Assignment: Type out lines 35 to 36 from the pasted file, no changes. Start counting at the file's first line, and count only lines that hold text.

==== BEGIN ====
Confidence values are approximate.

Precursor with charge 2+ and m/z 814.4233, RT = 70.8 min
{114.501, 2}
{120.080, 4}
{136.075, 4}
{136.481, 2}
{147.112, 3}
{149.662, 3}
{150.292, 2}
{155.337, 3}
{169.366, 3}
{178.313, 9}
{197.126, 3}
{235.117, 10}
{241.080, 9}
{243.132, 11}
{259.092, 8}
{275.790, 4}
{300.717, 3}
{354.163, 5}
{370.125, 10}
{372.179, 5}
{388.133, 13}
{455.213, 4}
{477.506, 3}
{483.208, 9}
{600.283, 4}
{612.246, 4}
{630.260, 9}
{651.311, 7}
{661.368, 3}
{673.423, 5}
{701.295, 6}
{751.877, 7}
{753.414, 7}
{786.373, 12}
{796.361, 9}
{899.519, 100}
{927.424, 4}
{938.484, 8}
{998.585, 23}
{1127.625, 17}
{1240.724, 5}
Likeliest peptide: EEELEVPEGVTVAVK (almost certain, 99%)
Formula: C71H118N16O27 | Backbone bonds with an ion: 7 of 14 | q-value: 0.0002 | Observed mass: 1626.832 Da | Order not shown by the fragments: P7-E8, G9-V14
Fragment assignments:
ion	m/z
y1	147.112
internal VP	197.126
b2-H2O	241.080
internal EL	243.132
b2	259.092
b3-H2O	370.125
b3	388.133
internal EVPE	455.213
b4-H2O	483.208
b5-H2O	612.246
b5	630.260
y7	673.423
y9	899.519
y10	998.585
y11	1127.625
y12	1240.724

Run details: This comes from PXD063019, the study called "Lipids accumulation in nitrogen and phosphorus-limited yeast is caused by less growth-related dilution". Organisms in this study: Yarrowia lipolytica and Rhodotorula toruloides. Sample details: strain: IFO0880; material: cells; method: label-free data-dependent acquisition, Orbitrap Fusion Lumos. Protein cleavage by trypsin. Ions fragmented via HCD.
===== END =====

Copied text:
{753.414, 7}
{786.373, 12}